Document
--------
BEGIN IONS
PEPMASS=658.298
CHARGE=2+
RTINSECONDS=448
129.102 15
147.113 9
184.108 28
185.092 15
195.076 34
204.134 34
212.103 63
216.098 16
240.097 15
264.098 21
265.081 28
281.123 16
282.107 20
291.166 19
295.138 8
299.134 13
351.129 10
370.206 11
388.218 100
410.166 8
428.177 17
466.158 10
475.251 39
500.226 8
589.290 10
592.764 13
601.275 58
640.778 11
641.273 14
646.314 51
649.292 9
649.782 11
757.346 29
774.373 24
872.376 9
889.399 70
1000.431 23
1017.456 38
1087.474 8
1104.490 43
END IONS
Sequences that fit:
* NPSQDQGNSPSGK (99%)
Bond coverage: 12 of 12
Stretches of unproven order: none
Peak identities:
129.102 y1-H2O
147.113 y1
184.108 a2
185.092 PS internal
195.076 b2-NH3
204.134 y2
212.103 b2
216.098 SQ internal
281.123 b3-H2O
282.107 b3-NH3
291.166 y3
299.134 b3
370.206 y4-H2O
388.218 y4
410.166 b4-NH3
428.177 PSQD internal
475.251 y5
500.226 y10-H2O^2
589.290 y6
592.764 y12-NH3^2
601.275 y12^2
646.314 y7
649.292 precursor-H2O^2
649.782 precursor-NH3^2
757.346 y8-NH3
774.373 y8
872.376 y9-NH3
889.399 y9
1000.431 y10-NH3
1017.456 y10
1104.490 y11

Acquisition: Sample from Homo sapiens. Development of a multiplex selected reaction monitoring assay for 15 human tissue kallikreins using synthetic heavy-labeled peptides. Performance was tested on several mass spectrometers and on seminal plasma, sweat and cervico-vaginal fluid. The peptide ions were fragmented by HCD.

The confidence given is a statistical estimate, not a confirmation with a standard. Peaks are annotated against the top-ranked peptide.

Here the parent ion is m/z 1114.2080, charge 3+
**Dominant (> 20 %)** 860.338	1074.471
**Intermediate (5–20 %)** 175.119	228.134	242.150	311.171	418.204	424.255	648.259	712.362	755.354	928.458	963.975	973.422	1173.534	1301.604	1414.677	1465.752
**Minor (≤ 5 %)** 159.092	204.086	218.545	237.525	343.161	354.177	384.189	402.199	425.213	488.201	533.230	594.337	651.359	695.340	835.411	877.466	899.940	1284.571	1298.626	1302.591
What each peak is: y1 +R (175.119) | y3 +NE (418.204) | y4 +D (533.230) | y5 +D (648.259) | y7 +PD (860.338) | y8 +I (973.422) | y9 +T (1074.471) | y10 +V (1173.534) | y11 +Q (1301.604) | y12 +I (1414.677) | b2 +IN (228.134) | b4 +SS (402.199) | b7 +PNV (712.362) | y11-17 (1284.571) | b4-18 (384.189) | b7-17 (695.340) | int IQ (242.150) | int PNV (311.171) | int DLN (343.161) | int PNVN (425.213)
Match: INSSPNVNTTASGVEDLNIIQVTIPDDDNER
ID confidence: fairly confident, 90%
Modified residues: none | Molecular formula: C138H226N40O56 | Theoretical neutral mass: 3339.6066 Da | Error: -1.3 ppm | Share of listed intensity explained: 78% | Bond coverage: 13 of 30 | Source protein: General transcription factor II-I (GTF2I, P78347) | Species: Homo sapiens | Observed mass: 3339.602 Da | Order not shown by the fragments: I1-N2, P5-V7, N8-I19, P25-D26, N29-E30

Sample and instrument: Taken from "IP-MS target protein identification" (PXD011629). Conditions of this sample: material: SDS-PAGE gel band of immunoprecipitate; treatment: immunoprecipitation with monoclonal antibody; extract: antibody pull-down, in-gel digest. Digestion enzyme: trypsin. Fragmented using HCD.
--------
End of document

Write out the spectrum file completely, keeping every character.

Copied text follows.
BEGIN IONS
PEPMASS=658.298
CHARGE=2+
RTINSECONDS=448
129.102 15
147.113 9
184.108 28
185.092 15
195.076 34
204.134 34
212.103 63
216.098 16
240.097 15
264.098 21
265.081 28
281.123 16
282.107 20
291.166 19
295.138 8
299.134 13
351.129 10
370.206 11
388.218 100
410.166 8
428.177 17
466.158 10
475.251 39
500.226 8
589.290 10
592.764 13
601.275 58
640.778 11
641.273 14
646.314 51
649.292 9
649.782 11
757.346 29
774.373 24
872.376 9
889.399 70
1000.431 23
1017.456 38
1087.474 8
1104.490 43
END IONS
Sequences that fit:
* NPSQDQGNSPSGK (99%)
Bond coverage: 12 of 12
Stretches of unproven order: none
Peak identities:
129.102 y1-H2O
147.113 y1
184.108 a2
185.092 PS internal
195.076 b2-NH3
204.134 y2
212.103 b2
216.098 SQ internal
281.123 b3-H2O
282.107 b3-NH3
291.166 y3
299.134 b3
370.206 y4-H2O
388.218 y4
410.166 b4-NH3
428.177 PSQD internal
475.251 y5
500.226 y10-H2O^2
589.290 y6
592.764 y12-NH3^2
601.275 y12^2
646.314 y7
649.292 precursor-H2O^2
649.782 precursor-NH3^2
757.346 y8-NH3
774.373 y8
872.376 y9-NH3
889.399 y9
1000.431 y10-NH3
1017.456 y10
1104.490 y11

Acquisition: Sample from Homo sapiens. Development of a multiplex selected reaction monitoring assay for 15 human tissue kallikreins using synthetic heavy-labeled peptides. Performance was tested on several mass spectrometers and on seminal plasma, sweat and cervico-vaginal fluid. The peptide ions were fragmented by HCD.

The confidence given is a statistical estimate, not a confirmation with a standard. Peaks are annotated against the top-ranked peptide.

Here the parent ion is m/z 1114.2080, charge 3+
**Dominant (> 20 %)** 860.338	1074.471
**Intermediate (5–20 %)** 175.119	228.134	242.150	311.171	418.204	424.255	648.259	712.362	755.354	928.458	963.975	973.422	1173.534	1301.604	1414.677	1465.752
**Minor (≤ 5 %)** 159.092	204.086	218.545	237.525	343.161	354.177	384.189	402.199	425.213	488.201	533.230	594.337	651.359	695.340	835.411	877.466	899.940	1284.571	1298.626	1302.591
What each peak is: y1 +R (175.119) | y3 +NE (418.204) | y4 +D (533.230) | y5 +D (648.259) | y7 +PD (860.338) | y8 +I (973.422) | y9 +T (1074.471) | y10 +V (1173.534) | y11 +Q (1301.604) | y12 +I (1414.677) | b2 +IN (228.134) | b4 +SS (402.199) | b7 +PNV (712.362) | y11-17 (1284.571) | b4-18 (384.189) | b7-17 (695.340) | int IQ (242.150) | int PNV (311.171) | int DLN (343.161) | int PNVN (425.213)
Match: INSSPNVNTTASGVEDLNIIQVTIPDDDNER
ID confidence: fairly confident, 90%
Modified residues: none | Molecular formula: C138H226N40O56 | Theoretical neutral mass: 3339.6066 Da | Error: -1.3 ppm | Share of listed intensity explained: 78% | Bond coverage: 13 of 30 | Source protein: General transcription factor II-I (GTF2I, P78347) | Species: Homo sapiens | Observed mass: 3339.602 Da | Order not shown by the fragments: I1-N2, P5-V7, N8-I19, P25-D26, N29-E30

Sample and instrument: Taken from "IP-MS target protein identification" (PXD011629). Conditions of this sample: material: SDS-PAGE gel band of immunoprecipitate; treatment: immunoprecipitation with monoclonal antibody; extract: antibody pull-down, in-gel digest. Digestion enzyme: trypsin. Fragmented using HCD.